The U.S. Food and Drug Administration appears to be expanding its authority again, and it isa bit of a sticky situation. This time FDA scrutiny is focused on the legal label of what used to be called “High Fructose Corn Syrup”. For more than a year now, the Corn Refiners Association, in an effort to (we think) make consumers feel safer about consuming food products containing high fructose corn syrup, has launched a public relations program to christen high fructose corn syrup with a new name. But it appears dubbing the substance “Corn Sugar” isn’t as easy as printing new labels.
With growing concerns in many quarters, such as the American medical, health and insurance communities, over the state of obesity and diabetes in children and adults today—and the belief that the consumption of high fructose corn syrup is certainly a contributing factor to obesity–the FDA is treating the proposed name change more like subterfuge than P.R. Indeed, it has inferred that the change smacks of false advertising. According to the Associated Press in an article appearing in syndicated papers September 19, 2011, “The Food and Drug Administration has cautioned the corn industry over its ongoing use of the term “corn sugar” to describe high fructose corn syrup, asking them to stop using the proposed new name before it has received regulatory approval.” (“Jumping the Gun?”, The Daily News Record, September 19, 2011, p. B6.)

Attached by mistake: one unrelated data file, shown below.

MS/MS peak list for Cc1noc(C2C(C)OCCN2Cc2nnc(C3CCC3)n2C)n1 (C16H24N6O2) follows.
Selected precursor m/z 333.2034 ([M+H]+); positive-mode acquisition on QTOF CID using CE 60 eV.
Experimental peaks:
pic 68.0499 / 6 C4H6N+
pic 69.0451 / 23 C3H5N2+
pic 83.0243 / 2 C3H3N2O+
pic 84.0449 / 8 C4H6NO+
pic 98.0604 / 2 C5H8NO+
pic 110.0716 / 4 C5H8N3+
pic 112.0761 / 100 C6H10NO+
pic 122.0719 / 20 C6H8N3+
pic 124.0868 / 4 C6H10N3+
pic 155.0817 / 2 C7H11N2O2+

The Corn Refiners Association has been using “corn sugar” on TV in commercials and on several websites, including cornsugar.com and sweetsurprise.com. To further cloud the issue, the Corn Refiners have been using the two terms interchangeably, it seems, and now the FDA wants the last word, maintaining that food labeling must consist of clearly understood nutritional information. But will it be syrup or sugar?
The scientific community is divided on whether corn syrup is more detrimental to human health than regular sugar. The American Medical Association says, “there’s not enough evidence to restrict the use of high fructose corn syrup” and more research is needed. For years, diet gurus and diet books have espoused eating less sugar is healthier. Meanwhile, the FDA will continue its review and deliberation over whether the name change from high fructose corn syrup to corn sugar is permissible. In a landmark, possibly bipartisan, move by seven